The last members of the crowd poured into the auditorium of South High School in Minneapolis to the sound of “Drop It Like It’s Hot,” then the beats faded and the stage went black.
Showtime for the school dance program. For two hours there were choreographed steps – some crafted by students, all generating applause. But old-school hip hop is rocking, that’s when the roars came from the kids at the back of the room.
But was this the last dance at South High?
Proposals to cut back on the arts are plaguing Minneapolis public schools, and if approved by the school board this month, students at South High would see the worst of it.
The school’s music, drama/drama and dance programs are all taking a beating, with the hardest hit being inflicted on dance. South has only one dance instructor, and his hours are cut nearly in half, jeopardizing community partnerships, a safe space for students, and talent showcases.
“South Dance probably won’t have performances next year or anything like that,” Clara Conry recently predicted.
Elsewhere, full-time equivalent music positions are being cut at North High, Andersen Middle School and Hmong International Academy Elementary. Olson Middle School will continue without a dance teacher, and three more schools are losing full-time arts positions. Many others take part-time reductions.
Compare that with Saint Paul. There, decisions were made to close schools to give primary school students a “comprehensive education” including subjects like the arts taught by specialists. Dance cuts? None. Three high school music positions are cut, but there are four openings, leaving the district plus one, a spokesperson said.
Minneapolis cites lost enrollment and teacher contract costs among the reasons for cutting 280 teaching positions. There are more vacancies than that, however, according to the district, meaning those who left their jobs could land elsewhere, if it suits them.
But students whose specialists are fired or whose hours are reduced are bound to be disadvantaged, and at South High, the children are not happy. Neither do the parents. A flyer distributed at South High’s dance performance told people which school board members to call in hopes of restoring the music and dance cuts.
Sense of community
Dance studio families know the exercise that comes with year-end shows and costume requirements. Hours spent online or in arts and crafts stores. Then work, using toothpicks and glue to place crystals and sequins in crazy patterns.
It’s not as intense in high schools.
When she was younger, Conry danced tap and ballet in a studio, but as she got older, it was expected that she would have to do it five days a week. It was too much to ask of a teenager who had too many other things to try.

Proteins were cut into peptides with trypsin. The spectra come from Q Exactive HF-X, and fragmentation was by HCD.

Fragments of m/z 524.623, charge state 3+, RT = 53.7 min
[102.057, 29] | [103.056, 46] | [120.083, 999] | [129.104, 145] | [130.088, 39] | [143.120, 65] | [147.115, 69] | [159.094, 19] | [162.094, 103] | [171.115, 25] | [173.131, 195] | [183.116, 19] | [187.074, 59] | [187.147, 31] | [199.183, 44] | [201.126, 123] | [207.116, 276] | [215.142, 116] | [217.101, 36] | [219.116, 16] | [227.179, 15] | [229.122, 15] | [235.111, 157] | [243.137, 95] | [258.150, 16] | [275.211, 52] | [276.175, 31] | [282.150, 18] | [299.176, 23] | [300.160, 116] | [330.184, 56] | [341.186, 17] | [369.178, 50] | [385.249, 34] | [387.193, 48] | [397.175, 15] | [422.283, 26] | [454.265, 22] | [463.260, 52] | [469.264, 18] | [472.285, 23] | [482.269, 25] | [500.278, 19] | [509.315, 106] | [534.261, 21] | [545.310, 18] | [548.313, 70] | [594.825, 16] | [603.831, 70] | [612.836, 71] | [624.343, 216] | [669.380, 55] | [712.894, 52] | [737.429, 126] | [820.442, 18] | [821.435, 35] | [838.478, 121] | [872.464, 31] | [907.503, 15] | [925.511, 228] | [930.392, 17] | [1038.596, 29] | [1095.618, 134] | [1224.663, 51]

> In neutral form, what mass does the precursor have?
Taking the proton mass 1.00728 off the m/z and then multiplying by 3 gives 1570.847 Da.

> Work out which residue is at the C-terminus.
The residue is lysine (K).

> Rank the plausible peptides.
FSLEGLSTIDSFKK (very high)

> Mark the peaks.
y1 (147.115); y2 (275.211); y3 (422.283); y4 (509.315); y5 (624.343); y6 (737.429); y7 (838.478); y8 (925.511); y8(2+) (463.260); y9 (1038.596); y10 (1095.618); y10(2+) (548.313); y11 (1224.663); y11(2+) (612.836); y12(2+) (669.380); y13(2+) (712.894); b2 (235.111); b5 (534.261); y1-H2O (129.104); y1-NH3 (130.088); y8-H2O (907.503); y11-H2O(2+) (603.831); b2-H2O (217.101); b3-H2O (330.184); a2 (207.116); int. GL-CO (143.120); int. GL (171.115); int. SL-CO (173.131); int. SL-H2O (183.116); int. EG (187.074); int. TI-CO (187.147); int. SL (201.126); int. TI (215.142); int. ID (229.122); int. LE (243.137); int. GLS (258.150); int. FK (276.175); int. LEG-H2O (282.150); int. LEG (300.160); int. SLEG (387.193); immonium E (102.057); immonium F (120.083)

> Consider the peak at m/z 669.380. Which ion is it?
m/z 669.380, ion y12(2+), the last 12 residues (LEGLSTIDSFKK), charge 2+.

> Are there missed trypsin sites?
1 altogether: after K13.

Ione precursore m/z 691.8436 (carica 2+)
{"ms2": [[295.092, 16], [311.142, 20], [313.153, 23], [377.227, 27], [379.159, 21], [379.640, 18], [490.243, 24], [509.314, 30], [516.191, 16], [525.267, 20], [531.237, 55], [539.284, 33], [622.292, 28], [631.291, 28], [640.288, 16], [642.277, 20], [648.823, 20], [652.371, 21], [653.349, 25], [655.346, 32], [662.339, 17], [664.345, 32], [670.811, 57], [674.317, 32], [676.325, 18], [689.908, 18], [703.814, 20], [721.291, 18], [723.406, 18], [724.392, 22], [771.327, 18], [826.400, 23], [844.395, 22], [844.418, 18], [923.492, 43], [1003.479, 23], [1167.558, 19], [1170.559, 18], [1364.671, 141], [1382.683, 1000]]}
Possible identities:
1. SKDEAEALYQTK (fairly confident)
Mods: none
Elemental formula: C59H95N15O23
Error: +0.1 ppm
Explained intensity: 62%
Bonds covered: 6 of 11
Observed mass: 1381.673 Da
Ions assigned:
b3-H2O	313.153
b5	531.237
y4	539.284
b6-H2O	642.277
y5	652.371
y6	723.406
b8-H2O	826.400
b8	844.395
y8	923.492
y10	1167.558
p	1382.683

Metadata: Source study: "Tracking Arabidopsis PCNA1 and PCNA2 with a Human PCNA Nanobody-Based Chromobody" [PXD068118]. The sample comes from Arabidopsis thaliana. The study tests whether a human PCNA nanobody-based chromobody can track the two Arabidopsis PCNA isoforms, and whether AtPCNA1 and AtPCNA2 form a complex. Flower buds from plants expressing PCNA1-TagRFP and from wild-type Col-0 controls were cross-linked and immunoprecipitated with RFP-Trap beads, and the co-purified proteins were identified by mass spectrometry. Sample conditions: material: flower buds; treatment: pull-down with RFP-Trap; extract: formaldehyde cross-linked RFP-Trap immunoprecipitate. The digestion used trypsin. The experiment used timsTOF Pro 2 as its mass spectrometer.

She became one of the top high school debaters in the country, and she stuck to dancing for fun – putting four years into South’s program.
Making the case for protecting the dance therefore comes naturally, but Conry also takes it a step further by coming back into the conversation to highlight how students like her who are feeling depressed or panicked know they will be comforted, safe and supported. in the dance hall.
There they are heard, she said.
Conry also knows what’s going on at work, and she can imagine things like the program’s partnerships with local arts organizations disappearing.
Senior Aaliyah Pollard, once nervous even among friends, found courage in the community created in the dance hall.
“It’s easy to be yourself,” she said. She testified against music and dance cuts at a recent Minneapolis school board meeting.
District officials say cuts have been made in all content areas and at all schools. But a sample of the total number of positions cut reveals that the arts are losing 18.5 full-time equivalent positions, compared to 14.7 in social studies and 12.8 in mathematics. Minneapolis has 5.4 vacancies in music, including a part-time position at North High, but none in theater/theater or dance.
Ramiyah Jackson is North High’s student council president and an aspiring actress, but since there are no acting classes, she has to pursue that dream elsewhere, she said. Now come cuts to existing programs, further reducing creative outlets for children.
“We have to find a way to contribute to the future of students – and the arts are a very big part of that,” she said last week.
South High’s spring concert was more of a block party than a dance recital.
For many dancers, what they wear to school is good enough for the stage, and if a black skirt in a dance can be jazzed up later with a touch of gold, so much the better. Skill levels varied, with slight wobbles after precise turns, but the energy pulsed throughout the night.
There were also some serious moments, including a pandemic-related piece created in partnership with the Cowles Center for Dance & the Performing Arts.
Conry choreographed one number, “Fragmentation”, and danced in several others. Pollard subtly placed her head on another dancer’s shoulder at the end of “Stolen Moments.”
All of this leading up to the finale, “3 Dances from Ghana”, and the most highly synchronized moves of the night. The drummers beat and continued to beat, driving each of the numbers, and they continued as the dancers lined up to salute.
The hands were joined and the arms raised.
With that, teacher Nancy Nair left the side of the stage, moving with the music, barefoot and smiling, wild applause and cheers filling the room. And after inviting everyone to catch their breath, she announced that every senior would receive a rose and she stood in line with a microphone in hand so they could say their names – until at the At the end was Clara Conry, waiting for him with a bouquet of flowers.
It’s a community, and the teacher was among friends.
“I’m so honored to be part of this dance program here at South,” Nair said.